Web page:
The United Nations is working closely with our partners to scale urban and local action to bend the emissions curve. We are also working to support climate resilience in cities, many of which are located on coasts and along rivers, making them extremely vulnerable to climate shocks. We look forward to seeing strategies that will make climate resilience plans accessible to all, particularly the urban poor. I thank the United Nations Human Settlements Programme (UN-Habitat) for leading that effort.
We are also eager to see new commitments from global development banks and private businesses, related to urban infrastructure and supply chains. As we prepare for the Climate Summit in 2019, we will need national and local leadership on all this work.
Your engagement and commitment to sustainable development is inspiring and encouraging. More than 240 representatives from local and regional government are here at the High-Level Political Forum, and I urge you to carry this momentum forward and build on it.
This gathering is an important opportunity to share concrete information and strategies to achieve the SDGs, from those on the front lines. We at the United Nations are the experts in holding meetings. You are the experts on getting things done at the local level, and we have the utmost respect for that.
We need to learn from you and understand how we can help you to make the 2030 Agenda a reality in your communities and beyond. I look forward to hearing your views.
World could cut resource use 28 per cent by 2050 through
sustainable consumption, production
Following are UN Deputy Secretary-General Amina Mohammed’s remarks, as prepared for delivery, at the flagship European Union side event on the circular economy, in New York on 16 July:
Thank you for your focus today on the circular economy — a key means towards the transition to sustainability, and helping realize the Sustainable Development Goals (SDGs).
Let’s face it — the way we produce and consume is wasteful. Most of the resources we use today end up in a landfill. I know that you have actively discussed the challenge today. Let me just make three very quick points.
First, I believe we have the right narrative: needs versus wants. Sustainable consumption and production, a central principle of the circular economy, is embedded in SDG 12. And I believe there is a growing understanding that such an approach can help inform plans, policies and actions across the 2030 Agenda [for Sustainable Development]. Rethinking our actions so we stop throwing away; towards reusing and recycling — turning our waste to wealth.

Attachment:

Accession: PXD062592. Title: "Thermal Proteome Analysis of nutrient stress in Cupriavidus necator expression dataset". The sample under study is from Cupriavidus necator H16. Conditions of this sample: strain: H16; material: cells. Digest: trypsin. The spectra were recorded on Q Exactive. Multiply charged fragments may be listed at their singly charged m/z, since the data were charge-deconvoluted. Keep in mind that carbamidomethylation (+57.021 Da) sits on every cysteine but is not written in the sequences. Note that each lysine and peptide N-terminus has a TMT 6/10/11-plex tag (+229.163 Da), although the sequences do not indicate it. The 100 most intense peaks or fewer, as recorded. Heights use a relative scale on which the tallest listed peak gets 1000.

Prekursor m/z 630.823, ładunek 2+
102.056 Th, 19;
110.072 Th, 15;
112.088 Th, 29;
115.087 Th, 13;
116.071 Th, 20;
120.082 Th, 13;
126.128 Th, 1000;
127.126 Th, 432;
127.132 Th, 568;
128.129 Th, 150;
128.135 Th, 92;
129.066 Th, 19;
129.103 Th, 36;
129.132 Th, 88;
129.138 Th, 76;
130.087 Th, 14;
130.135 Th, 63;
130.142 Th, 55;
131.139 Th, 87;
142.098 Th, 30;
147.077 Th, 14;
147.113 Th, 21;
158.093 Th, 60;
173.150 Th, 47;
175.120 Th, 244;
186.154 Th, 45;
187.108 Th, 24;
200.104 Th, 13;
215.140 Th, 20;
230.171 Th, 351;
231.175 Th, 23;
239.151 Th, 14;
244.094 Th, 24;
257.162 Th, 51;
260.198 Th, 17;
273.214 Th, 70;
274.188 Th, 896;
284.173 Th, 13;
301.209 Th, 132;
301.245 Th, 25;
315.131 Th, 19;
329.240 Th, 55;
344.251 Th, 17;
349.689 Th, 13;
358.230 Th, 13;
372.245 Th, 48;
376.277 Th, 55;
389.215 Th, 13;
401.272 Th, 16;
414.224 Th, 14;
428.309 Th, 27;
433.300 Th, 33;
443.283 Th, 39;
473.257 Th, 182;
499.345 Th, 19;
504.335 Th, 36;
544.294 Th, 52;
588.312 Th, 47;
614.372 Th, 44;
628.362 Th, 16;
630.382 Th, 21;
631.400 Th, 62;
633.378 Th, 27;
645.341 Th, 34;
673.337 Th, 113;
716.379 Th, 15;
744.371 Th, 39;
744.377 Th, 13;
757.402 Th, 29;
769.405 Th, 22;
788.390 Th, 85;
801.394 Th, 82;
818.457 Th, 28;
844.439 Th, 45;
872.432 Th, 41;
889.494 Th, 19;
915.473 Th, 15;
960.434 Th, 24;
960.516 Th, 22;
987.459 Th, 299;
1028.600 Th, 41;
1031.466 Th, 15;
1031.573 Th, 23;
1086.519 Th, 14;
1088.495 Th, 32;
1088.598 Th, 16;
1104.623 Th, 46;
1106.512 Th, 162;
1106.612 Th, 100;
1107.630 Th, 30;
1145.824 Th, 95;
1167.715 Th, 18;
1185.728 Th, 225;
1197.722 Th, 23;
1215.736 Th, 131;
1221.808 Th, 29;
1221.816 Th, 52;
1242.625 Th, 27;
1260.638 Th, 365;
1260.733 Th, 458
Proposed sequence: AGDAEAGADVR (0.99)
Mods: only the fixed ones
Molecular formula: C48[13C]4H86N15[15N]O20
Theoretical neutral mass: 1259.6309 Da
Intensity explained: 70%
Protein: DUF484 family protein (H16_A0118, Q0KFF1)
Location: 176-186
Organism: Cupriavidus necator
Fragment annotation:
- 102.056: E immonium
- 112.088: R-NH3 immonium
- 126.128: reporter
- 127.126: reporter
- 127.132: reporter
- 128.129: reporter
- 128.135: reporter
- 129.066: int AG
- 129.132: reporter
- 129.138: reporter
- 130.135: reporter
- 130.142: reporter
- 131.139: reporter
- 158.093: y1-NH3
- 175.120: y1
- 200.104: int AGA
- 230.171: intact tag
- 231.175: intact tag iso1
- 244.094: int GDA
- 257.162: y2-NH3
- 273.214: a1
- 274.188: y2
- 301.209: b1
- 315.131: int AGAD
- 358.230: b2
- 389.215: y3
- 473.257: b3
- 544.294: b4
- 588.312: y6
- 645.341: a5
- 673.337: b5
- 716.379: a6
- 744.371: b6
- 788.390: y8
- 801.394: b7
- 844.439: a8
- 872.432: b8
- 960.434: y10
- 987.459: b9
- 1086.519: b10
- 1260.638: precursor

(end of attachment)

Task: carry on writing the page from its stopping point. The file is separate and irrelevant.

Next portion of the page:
Indeed, more and more countries are developing national policies to promote sustainable consumption (what we do) and production (how we do it) — at least 108 countries so far. And 93 per cent of the world’s 250 largest companies are reporting on sustainability.
My second point is that as our global population grows, and economies develop, we must do more. Much more. Last year, global material resource use reached nearly 90 billion tonnes and it could more than double by 2050. We learned how much plastic threatens our oceans.
The International Resource Panel suggests that such policies, actions and investments in previous sustainable consumption practices will benefit the environment and the economy. By 2050, we could reduce nearly 28 per cent of global resource use and boost world economic activity by 1 per cent. So we win, not lose.
My third and final point: We need everyone working together — enabling policy, regulatory and financing frameworks to support citizen awareness, consumer preferences and market forces. Individual choices can move entire markets, for instance, by actively choosing ethically produced goods, such as products sold under the Fair Trade label.
Thanks to efforts like yours, awareness is growing. A more sustainable — circular — economy will be indispensable to balance material well-being with environmental stewardship at all levels. Thank you for your commitment.